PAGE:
It was easy to think of County Executive Mark Poloncarz’s recent critique of the media Wednesday while watching Channel 2’s 11 p.m. newscast.
Near the top of the newscast, co-anchors Maryalice Demler and Scott Levin introduced a story, “Erin’s Legacy,” in which the parents of a young girl recently killed in a car accident on Maple Road talked about her life, the support they have received from the community and their plans to honor her.
It is a very sad story. And Channel 2’s initial handling of it was a sad commentary that highlighted all of Poloncarz’s recent criticism of the mistakes on TV news.
First, Levin said the accident occurred “a little more than a month ago.” Then he changed it to about a year ago.
After one of the anchors noted that the parents of 13-year-old Erin Suszynski were speaking for the first time, the station put up a frozen image of Republican presidential nominee Mitt Romney. (I am tempted to say the words “frozen” and “image” are redundant in the case of Romney, but I don’t want to be accused of being a liberal again.)
Levin then noted the station was having “obvious difficulties” and then said “we’re told we have it. We have it? We don’t have it.”
I’m somewhat embarrassed to admit that it was pretty hard to suppress laughter at Channel 2’s mishandling of the very serious story.
Several minutes later, the station carried the heartwarming story by reporter Sarah Hopkins, who noted that the accident occurred a month ago. In other words, Levin was originally right before he corrected himself and mistakenly said it happened a year ago.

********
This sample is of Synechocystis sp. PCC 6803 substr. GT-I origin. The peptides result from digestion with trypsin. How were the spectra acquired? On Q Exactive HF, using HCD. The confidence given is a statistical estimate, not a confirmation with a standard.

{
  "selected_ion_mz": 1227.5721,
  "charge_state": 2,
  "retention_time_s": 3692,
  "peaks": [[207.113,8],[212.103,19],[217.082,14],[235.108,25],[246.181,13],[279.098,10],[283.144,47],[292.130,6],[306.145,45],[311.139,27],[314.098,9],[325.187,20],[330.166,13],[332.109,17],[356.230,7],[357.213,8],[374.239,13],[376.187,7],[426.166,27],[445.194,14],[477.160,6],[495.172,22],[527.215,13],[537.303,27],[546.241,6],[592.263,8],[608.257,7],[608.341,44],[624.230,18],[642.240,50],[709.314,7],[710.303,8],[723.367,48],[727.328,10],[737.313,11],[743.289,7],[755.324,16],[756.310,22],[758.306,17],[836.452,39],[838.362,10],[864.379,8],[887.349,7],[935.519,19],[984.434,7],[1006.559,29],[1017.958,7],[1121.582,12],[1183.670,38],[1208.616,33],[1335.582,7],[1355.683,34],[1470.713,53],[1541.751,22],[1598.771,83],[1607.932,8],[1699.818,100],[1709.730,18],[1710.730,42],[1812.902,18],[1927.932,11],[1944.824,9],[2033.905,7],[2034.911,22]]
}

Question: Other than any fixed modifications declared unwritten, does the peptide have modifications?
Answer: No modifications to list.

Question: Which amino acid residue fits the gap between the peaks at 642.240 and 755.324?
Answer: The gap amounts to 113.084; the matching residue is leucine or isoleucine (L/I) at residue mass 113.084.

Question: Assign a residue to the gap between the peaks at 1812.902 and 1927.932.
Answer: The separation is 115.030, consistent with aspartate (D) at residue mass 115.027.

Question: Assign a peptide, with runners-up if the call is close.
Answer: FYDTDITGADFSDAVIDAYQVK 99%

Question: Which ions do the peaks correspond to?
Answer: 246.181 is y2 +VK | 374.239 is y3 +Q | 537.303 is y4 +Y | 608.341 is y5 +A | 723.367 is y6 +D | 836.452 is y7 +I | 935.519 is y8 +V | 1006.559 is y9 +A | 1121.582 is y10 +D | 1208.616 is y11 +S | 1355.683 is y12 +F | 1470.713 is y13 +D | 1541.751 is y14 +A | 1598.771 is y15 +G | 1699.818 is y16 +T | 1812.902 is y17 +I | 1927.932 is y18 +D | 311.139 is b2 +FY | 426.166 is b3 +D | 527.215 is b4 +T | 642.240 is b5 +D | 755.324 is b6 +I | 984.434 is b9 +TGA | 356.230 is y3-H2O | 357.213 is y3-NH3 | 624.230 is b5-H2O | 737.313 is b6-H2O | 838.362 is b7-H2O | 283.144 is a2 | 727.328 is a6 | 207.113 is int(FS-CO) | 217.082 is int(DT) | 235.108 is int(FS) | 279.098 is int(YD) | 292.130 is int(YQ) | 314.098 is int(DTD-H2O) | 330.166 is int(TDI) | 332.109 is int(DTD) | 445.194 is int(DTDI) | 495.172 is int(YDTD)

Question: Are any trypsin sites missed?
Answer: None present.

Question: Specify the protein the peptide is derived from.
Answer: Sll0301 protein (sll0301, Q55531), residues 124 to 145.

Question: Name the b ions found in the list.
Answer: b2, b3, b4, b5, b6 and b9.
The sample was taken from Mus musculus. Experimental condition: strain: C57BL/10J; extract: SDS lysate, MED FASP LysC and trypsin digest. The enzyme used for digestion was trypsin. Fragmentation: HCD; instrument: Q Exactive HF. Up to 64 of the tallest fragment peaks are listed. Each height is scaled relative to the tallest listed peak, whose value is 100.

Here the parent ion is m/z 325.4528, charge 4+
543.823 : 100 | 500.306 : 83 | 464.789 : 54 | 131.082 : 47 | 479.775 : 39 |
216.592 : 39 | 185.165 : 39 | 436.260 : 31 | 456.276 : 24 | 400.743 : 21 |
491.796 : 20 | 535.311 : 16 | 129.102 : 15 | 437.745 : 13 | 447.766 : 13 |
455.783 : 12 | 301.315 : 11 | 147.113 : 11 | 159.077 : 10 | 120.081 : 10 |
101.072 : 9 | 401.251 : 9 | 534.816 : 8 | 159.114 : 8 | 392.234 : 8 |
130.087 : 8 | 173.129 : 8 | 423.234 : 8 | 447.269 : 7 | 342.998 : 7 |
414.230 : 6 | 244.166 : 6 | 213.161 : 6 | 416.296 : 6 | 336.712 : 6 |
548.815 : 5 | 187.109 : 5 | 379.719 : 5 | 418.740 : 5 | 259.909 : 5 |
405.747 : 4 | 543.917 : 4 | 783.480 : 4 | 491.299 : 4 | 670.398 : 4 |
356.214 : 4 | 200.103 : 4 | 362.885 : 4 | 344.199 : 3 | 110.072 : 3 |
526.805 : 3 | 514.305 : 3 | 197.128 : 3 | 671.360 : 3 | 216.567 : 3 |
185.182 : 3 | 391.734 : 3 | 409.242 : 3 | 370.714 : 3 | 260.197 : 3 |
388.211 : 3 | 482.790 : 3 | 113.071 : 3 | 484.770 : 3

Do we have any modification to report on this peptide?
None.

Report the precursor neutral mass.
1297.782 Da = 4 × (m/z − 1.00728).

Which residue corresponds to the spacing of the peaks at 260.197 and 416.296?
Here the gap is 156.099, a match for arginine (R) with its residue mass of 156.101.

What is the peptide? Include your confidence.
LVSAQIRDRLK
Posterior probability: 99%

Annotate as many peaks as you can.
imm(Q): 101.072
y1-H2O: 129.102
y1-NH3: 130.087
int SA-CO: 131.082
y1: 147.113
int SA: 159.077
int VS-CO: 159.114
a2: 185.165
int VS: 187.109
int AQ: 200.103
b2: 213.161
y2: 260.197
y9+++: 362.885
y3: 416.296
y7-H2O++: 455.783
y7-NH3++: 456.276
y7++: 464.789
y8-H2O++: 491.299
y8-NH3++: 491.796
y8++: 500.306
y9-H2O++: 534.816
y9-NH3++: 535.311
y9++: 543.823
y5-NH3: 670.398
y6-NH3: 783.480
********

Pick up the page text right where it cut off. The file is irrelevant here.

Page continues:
Romney also eventually appeared in a clip in which he was booed by a NAACP audience for advocating the repeal of the Affordable Health Care Act, which he calls Obamacare.
Levin added that despite being booed by the audience some analysts felt “Romney’s appearance in and of itself makes a difference.”
Huh? What did that mean? Please explain.
It was a night that Channel 2 deserved to be booed as well.
In nine days, WBBZ’s “Buffalo Night in America” will air on the independent station from 8 p.m. to 11 p.m. Jim Brinson, the former Empire Sports Network anchor, and former Channel 4 anchor Mylous Hairston will co-host the July 21st celebration, which is expected to include streaming video from 15 cities in the country with strong Buffalo contingents. Legendary radio personalities Danny Neaverth and Joey Reynolds also will be involved in the broadcast.
Down the road, the station plans a couple of sports shows. At 7 p.m. Mondays during the Buffalo Bills season WBBZ will carry a 30-minute live studio program tied to the National Football League team’s game the night before. At 7 p.m. on Tuesdays, station executive and former Channel 7 sports anchor Bob Koshinski will host a 30-minute sports talk show that will include a weekly guest.
Speaking of sports, the National League’s 8-0 win over the American League in the All-Star game had a weak 4.5 rating on Channel 29, the local Fox affiliate, down from a 4.6 a year ago. That means 4.5 percent of area households were tuned in. To put that in perspective, New York Yankee games on WBBZ average about a 3 rating.
The Pacific Coast League’s 3-0 win over the International League in the Triple A All-Star game Wednesday at Coca-Cola Field had a .4 rating (that’s four-tenths of a ratings point) on cable’s MLB Network. In other words, more WNYers were at the sold-out ball park than watched on TV at home.